A news item one week ago might have escaped the attention of most people outside the media fraternity, yet it touched on a topic of great national importance, particularly in an election year.
The Director-General of the Communications Authority of Kenya, Mr Francis Wangusi, declared that media owners who will be candidates in the General Election slated for August must “delink” themselves from their companies so that they do not influence political coverage.
At first glance that might seem like a common-sense edict.
Eyebrows have already been raised that some journalists who are making the switch to politics have been allowed to continue reporting and editing at various newspapers and radio and television stations.
It is obvious that restrictions that apply to journalists who might misuse their positions in the newsroom, should also be extended to media owners.
However, edicts such as the one issued by Mr Wangusi remain mere roadside pronouncements unless they are based on clear laws and regulations.
The CA claims some contested function as a media content regulator, but it was notable that the director was extremely vague on the legal provision he could use to enforce his directive.
He was also fuzzy on what exactly he meant by the term “delink”.
Does it mean relinquishing ownership? Or maybe resigning from the board of directors or management?
SET UP LAW
President Uhuru Kenyatta does not have to sit in the Kameme FM newsroom to direct an editorial policy dedicated to building up his political profile and demonising his rivals.
He does not sit on the board of directors or hold a management position in the holding company of the fast-growing media conglomerate, but would still qualify for membership of the Media Owners Association.
Other politicians who own or control media companies, including opposition leader Raila Odinga and former President Daniel arap Moi, have similarly kept arms-length relationships with their outfits.
However, their employees are well briefed on what they must do.
The editors and reporters suffer no illusions that they are employed to practise professional and independent journalism.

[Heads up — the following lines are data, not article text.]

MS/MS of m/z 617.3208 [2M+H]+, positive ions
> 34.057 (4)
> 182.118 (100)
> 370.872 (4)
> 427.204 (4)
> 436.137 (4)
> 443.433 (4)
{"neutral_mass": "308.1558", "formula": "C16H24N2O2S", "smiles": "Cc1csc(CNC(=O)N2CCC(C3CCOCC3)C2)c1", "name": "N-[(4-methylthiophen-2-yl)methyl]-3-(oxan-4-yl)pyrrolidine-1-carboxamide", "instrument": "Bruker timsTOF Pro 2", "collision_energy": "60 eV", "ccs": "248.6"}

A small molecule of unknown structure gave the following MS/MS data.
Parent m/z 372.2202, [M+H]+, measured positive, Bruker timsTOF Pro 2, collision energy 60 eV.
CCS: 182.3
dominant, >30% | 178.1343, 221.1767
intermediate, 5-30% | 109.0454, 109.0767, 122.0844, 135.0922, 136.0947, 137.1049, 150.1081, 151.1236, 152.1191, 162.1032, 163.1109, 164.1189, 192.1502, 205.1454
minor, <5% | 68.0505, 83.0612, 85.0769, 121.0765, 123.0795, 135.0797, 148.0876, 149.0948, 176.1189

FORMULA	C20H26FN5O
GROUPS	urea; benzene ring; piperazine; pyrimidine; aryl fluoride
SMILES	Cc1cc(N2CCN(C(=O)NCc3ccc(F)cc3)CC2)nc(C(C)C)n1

Indeed, the official industry regulator, the Media Council of Kenya, found itself in legal limbo when it tried to force out of newsrooms journalists who were already campaigning for elective positions.
There was no law it could apply, and, therefore, it was limited to appealing to the employers to do the right thing.
We expect to see today the official launch of guidelines on election reporting, to which media houses and representative bodies are expected to subscribe.
(Disclosure: I was involved in drafting the guidelines drawn up under the ambit of the Media Council and various representative groups such as the Kenya Editors’ Guild, Kenya Union of Journalists, Association of Media Women in Kenya, and Kenya Correspondents Association).
We found while writing the guidelines that it was legally impossible to expel from newsrooms media practitioners, or owners, who venture into politics.
The document contains extensive guidelines on fair and balanced reporting, avoiding partisanship, and the usual red flags on hate speech, ethnic baiting, and war-mongering; but they could only be drafted in conformity with existing constitutional guarantees on freedom of media, freedom of expression, freedom to propagate ideas, and even the right to private property.
GOVT'S ATTACK DOG
Enforcement, therefore, has to be within laws and regulations that Mr Wangusi will find he can’t get around.
Where the laws are not adequate, however, a lot can depend on moral persuasion.
A respected, neutral arbiter can be vital, but unfortunately the CA does not fit the bill.
It has at the instigation of the government usurped media regulatory functions that should be under an independent body, not an outfit whose board is dominated by establishment hirelings.
It sometimes seems intent on rivalling disgraced institutions such as the NGO Coordination Board and the Ethics and Anti-Corruption Commission, whose bosses act only as messengers of the ruling establishment.
We have seen a series of outrageous actions by the boss of the NGO regulatory body, Mr Fazul Mahamad, clearly targeting institutions associated with leading opposition figures.
A fellow who holds public office only because he serves the government’s phobia for civil society, media and other independent institutions will obviously sing his master’s voice.
God save the Kenya from similar overzealous approaches by the Communications Authority.
Email: [email protected] Twitter: @Macharia Gaitho